In the affairs of men, nothing matters more in building wealth, influence and leverage than the friends you keep. In short, your network! As Brian Tracy once quipped, "you can't fly with the eagles if you keep scratching with the turkeys." Chinua Achebe captured it succinctly in Things Fall Apart, where he popularized the African proverb, "if a child washed his hands he could eat with kings." An English cliché says, "birds of the same feather flock together", and another says, "tell me your friend and I'll tell you who you are." Though the last saying is commonly associated with character issues, it can equally be applied to the subject of our discussion, networking as it relates to net worth.
Dennis P. Kimbro, the co-author of Think and Grow Rich: A Black Choice, once asked Don King, the boxing promoter and showman, "what are your goals?", and he fired back, "to become America's first black billionaire." When Kimbro queried, "how are you going to do that?" he retorted, "I just told you, by hanging around billionaires, learning all they know." T. Harv Eker, the author of Think Rich to Get Rich: Secrets of the Millionaire Mind, describes a simple test he says he administers to attendees of his Million Mind Intensive seminar. He says he asks them to write down the names of the top seven friends they spend most of their time with (excluding spouses and their kids), and says the average income of every attendee always reflect the average income of their top seven friends. Are you surprised? We conducted a similar exercise in our Dig Your Well Before You Are Thirsty (title borrowed from Harvey Mackay) seminar and attendees were dumbfounded by the result and all vowed to rethink the friends and network they keep. Still doubting?
Whenever you attend a social function, whether it's a society wedding, a big red-carpet reception, or a presidential ball, just watch closely who hangs around with whom. You'll soon discover that after the initial greetings and exchange of pleasantries, the people will imperceptibly drift into the groups they belong: the poor will gather together to moan the bad economy, the middle class will be back slapping their group members and boasting about the next big toy they are planning to acquire, while the rich will be talking in hush tones in their own circle where the next big investment is likely to come from. Generally, you won't see the super rich in these social events. They meet on secretive islands to plot the next mega deals.
Networking right is so crucial for success in life and in business that you ignore or neglect this discipline at your own peril. If you observe, the poorest people have the shallowest networks or no network at all to talk about. When the poor is in a bind, he has no friend to turn to. The opposite is true of the rich and super rich. They all have well oiled networks that enable them have advance information about new government policies before they become public knowledge; they are always the first to hear about new high yielding private placements, and they use their networks to literally safe their life. When a close mentor suffered a life threatening brain clot that made him pass out suddenly, it was the network he had built over the years that saved the situation. One, two, three telephone calls, and he was flown to London and within hours a simple but delicate procedure that drained fluid from his skull was carried out and he came back to life.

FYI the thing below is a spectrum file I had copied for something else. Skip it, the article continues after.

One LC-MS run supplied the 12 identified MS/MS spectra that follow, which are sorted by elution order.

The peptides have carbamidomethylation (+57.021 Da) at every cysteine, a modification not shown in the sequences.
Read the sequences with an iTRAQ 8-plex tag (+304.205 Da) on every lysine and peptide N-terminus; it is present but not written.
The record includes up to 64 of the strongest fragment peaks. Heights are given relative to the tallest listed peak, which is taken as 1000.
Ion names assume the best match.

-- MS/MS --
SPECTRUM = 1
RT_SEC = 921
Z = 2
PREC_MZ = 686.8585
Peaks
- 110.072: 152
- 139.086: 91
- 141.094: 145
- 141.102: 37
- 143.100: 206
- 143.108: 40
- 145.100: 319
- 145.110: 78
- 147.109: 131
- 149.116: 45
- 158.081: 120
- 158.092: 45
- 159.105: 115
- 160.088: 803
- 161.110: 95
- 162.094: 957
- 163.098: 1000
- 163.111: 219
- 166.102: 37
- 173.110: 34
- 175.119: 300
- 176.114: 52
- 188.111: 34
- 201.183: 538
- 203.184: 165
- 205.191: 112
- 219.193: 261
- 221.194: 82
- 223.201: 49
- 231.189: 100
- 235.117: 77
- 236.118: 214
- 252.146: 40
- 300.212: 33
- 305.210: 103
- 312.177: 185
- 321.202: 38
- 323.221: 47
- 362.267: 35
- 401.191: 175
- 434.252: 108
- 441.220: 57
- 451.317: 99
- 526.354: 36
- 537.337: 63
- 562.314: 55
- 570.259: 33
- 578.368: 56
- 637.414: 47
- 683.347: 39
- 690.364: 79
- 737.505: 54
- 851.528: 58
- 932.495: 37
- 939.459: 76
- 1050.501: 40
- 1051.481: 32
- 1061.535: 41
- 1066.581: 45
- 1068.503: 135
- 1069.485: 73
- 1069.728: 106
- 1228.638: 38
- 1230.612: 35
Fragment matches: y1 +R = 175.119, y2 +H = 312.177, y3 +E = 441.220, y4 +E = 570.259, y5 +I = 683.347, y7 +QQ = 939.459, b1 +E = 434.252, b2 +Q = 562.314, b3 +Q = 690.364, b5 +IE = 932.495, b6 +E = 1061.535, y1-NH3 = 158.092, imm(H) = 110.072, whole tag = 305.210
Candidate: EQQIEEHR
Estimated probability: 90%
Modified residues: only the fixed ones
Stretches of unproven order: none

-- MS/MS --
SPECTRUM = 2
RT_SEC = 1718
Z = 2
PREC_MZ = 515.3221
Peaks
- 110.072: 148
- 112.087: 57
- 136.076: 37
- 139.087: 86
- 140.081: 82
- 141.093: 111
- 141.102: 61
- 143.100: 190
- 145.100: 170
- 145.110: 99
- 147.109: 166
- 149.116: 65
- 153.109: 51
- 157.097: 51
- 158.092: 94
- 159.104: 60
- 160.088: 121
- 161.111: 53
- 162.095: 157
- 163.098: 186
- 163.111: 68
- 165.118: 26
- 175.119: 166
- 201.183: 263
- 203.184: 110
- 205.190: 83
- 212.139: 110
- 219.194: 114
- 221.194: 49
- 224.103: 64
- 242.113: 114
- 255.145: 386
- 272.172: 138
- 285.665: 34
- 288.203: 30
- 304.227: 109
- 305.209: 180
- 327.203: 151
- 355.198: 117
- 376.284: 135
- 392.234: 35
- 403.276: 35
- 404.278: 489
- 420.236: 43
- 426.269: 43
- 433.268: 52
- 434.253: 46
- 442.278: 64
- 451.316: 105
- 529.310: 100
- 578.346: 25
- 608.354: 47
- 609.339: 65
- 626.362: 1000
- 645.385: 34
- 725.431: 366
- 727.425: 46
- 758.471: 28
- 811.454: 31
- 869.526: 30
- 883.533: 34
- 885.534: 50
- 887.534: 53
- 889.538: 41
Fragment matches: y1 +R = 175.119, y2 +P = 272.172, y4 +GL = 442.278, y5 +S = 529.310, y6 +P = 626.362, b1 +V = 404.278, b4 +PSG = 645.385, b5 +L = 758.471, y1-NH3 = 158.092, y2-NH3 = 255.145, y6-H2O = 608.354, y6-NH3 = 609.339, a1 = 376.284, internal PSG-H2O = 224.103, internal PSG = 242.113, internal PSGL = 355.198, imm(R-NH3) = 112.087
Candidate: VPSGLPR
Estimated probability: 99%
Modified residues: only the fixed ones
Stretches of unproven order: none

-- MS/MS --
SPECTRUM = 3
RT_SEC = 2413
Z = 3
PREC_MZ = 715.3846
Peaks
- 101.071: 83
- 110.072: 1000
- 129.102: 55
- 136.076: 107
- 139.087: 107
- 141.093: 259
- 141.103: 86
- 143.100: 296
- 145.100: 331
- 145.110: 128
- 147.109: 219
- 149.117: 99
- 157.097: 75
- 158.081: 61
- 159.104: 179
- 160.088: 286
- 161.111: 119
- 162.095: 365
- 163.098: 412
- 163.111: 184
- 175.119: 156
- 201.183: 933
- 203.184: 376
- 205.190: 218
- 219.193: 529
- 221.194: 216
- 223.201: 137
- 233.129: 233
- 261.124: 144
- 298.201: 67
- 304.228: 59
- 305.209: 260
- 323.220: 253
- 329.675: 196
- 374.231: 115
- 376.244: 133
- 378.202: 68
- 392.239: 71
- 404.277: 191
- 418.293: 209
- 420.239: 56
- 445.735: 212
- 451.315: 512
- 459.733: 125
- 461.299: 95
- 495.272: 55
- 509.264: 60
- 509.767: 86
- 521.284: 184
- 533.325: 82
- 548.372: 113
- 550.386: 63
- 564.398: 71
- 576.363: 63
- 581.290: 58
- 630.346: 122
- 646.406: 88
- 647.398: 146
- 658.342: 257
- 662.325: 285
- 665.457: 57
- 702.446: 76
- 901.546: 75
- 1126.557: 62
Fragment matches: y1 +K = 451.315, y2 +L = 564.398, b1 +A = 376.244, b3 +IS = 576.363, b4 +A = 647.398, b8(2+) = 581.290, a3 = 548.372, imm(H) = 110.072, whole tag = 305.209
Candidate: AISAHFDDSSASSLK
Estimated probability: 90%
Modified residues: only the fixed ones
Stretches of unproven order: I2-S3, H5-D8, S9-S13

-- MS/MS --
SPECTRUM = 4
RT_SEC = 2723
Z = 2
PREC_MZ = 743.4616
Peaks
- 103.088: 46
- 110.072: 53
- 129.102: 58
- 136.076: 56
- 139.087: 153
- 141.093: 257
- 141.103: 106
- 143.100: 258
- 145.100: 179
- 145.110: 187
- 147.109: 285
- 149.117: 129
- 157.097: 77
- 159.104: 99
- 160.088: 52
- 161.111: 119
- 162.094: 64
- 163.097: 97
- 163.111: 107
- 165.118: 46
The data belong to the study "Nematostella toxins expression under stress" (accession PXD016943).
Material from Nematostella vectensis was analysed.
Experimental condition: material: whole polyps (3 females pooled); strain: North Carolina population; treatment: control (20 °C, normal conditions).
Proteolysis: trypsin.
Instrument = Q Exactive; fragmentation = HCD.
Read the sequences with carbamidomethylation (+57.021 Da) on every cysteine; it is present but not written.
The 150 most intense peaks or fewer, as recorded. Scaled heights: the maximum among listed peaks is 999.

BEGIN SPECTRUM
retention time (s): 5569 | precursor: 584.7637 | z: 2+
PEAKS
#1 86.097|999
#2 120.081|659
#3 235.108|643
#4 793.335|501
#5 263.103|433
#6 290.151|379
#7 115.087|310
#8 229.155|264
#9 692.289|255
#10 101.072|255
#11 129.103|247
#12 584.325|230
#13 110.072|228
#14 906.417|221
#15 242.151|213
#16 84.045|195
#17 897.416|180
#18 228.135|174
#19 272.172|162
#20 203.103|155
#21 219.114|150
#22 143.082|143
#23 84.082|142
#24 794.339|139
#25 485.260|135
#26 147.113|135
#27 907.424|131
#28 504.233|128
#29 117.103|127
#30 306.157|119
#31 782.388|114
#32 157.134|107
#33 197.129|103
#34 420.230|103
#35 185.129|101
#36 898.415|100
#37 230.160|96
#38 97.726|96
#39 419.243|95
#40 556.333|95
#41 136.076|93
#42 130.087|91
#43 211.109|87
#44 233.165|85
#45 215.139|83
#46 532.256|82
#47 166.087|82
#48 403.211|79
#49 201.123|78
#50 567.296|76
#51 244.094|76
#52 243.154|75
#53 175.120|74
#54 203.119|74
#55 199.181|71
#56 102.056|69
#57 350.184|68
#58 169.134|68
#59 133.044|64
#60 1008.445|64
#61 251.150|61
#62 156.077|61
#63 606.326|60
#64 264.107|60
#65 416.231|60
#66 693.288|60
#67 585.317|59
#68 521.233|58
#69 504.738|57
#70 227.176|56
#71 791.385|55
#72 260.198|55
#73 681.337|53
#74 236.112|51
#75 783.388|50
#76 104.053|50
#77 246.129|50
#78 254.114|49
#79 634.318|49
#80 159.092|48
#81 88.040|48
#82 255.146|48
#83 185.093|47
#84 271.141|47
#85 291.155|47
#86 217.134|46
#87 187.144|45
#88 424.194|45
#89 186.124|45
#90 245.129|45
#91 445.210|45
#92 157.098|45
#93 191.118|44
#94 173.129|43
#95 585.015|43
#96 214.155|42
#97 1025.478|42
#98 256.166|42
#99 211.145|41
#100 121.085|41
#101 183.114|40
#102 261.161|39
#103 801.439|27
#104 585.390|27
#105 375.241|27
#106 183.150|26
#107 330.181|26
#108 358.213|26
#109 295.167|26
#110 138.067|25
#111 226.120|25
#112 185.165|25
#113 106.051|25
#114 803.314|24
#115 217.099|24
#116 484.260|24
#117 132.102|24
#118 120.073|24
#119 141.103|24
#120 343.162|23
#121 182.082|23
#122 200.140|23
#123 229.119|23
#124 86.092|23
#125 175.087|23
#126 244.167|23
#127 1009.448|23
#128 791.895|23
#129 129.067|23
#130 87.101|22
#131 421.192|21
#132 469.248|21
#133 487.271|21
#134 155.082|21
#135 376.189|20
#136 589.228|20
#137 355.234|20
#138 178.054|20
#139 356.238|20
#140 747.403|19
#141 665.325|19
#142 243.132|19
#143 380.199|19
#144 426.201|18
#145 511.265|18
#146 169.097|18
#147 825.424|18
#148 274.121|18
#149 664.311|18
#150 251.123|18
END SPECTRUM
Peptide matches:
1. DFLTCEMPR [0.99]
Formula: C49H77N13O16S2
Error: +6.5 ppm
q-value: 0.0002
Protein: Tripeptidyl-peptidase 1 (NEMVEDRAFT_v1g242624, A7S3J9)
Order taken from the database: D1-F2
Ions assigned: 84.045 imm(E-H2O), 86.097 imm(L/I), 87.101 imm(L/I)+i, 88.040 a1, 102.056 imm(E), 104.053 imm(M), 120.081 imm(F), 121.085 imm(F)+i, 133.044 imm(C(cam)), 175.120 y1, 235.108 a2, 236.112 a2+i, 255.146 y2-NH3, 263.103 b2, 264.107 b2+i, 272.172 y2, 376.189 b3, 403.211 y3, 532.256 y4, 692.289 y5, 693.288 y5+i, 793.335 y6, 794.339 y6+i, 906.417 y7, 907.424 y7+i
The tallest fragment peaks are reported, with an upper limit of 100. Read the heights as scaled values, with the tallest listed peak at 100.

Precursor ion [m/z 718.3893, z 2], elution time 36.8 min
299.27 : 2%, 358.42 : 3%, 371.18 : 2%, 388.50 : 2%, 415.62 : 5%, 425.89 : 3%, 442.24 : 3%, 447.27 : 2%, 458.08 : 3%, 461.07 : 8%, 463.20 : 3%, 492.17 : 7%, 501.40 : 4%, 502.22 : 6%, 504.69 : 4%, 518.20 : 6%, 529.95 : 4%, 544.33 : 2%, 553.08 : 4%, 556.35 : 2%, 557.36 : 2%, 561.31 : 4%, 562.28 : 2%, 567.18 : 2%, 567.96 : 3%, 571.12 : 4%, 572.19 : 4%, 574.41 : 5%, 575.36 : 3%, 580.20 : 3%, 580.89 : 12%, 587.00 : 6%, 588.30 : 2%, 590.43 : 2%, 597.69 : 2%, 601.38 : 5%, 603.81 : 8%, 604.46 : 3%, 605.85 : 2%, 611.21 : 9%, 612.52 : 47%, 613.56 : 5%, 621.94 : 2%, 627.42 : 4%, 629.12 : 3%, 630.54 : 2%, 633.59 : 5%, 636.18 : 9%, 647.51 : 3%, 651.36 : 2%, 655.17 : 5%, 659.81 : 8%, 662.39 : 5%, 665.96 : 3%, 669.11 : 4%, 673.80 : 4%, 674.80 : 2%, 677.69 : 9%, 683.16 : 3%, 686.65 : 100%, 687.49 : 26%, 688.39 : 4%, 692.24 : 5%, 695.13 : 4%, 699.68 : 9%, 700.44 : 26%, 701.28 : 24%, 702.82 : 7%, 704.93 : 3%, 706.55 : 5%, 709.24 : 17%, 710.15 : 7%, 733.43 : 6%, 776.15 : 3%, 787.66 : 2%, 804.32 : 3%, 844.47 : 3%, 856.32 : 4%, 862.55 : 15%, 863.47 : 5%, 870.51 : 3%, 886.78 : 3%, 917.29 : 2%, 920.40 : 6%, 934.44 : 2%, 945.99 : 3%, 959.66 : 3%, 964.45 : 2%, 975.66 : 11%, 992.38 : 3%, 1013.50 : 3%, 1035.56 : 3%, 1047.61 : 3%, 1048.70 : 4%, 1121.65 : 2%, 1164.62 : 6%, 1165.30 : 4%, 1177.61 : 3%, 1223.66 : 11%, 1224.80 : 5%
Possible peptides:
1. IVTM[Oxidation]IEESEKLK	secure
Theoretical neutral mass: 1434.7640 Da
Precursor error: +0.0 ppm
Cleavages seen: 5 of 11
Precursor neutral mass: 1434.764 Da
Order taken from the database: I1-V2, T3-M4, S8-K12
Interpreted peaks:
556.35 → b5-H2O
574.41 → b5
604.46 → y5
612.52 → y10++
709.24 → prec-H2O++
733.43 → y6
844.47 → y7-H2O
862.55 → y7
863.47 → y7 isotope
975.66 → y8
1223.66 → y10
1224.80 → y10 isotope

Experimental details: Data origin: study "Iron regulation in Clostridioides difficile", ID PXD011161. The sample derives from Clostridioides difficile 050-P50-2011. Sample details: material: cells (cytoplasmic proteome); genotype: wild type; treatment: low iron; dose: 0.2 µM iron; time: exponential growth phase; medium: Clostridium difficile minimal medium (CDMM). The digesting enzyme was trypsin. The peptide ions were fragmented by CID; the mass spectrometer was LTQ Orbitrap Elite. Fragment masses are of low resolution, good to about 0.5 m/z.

In her 2008 presentation at the then ASTD (American Society for Training and Development) International Conference, entitled Mastering Professional Networking: Turning Relationships into Lifelong Assets, Neusa Hirota, an American of Japanese descent, who was brought up in Brazil, and speaking little English, told the awesome story how she used the power of networks to change jobs four times within six years, and secure jobs in some of the most powerful establishments on earth, including the World Bank. It was from her presentation that I first heard about the theory of "Six Degrees of Separation." Six degrees of separation is the theory that anyone on the planet can be connected to any other person on the planet through a chain of acquaintances that has no more than five intermediaries. The theory was first proposed in 1929 by the Hungarian writer Frigyes Karinthy in a short story called "Chains." We will not join the debate whether this theory has been proven or remains unproven, all you need to know is that you can become insanely successful if you use the power of networks to your advantage.
Like every other game, networking has its own rules. Don't go about thumping your complimentary card into the hand of every person you meet because I can assure you your card will end up in a dustbin. If you want to join a network, have something to offer, be selfless, and join gracefully, preferably from the bottom. If you do a good home work, you will be able to join the strongest battalions. The best place to start is through seminars, workshops, and conferences. Join clubs and associations like Lions, Toastmasters, Rotary, Optimists, ATD, and SHRM, to mention but a few. Don't forget your old school alumni association, and PTA (parents and teachers association). Remember, the devil you know is better than the one you do not know. Seek out people with similar passion or interest as you do. Share your thoughts, ideas, and the portfolio of what you're currently working on. Indeed, take advantage of every networking opportunity that suits your passion and temperament. Building a network is a marathon and not a hundred meters dash, so be prepared to toil for years.